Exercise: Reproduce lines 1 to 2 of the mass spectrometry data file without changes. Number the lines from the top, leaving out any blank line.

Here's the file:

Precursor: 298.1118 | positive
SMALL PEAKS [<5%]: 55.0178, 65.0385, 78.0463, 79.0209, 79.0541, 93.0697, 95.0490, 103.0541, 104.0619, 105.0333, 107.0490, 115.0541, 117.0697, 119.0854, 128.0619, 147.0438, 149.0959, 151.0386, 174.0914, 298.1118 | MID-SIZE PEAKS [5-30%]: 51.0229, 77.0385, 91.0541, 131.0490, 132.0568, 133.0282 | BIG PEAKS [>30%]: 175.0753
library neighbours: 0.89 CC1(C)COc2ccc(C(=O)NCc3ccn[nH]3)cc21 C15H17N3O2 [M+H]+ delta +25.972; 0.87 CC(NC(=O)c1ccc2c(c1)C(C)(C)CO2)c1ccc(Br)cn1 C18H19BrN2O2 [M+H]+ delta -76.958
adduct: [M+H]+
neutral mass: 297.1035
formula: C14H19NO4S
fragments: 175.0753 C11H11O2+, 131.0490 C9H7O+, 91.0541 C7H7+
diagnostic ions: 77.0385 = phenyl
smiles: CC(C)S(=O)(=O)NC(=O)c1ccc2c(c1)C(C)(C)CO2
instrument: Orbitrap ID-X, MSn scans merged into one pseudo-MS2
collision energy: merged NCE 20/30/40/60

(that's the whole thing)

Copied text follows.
Precursor: 298.1118 | positive
SMALL PEAKS [<5%]: 55.0178, 65.0385, 78.0463, 79.0209, 79.0541, 93.0697, 95.0490, 103.0541, 104.0619, 105.0333, 107.0490, 115.0541, 117.0697, 119.0854, 128.0619, 147.0438, 149.0959, 151.0386, 174.0914, 298.1118 | MID-SIZE PEAKS [5-30%]: 51.0229, 77.0385, 91.0541, 131.0490, 132.0568, 133.0282 | BIG PEAKS [>30%]: 175.0753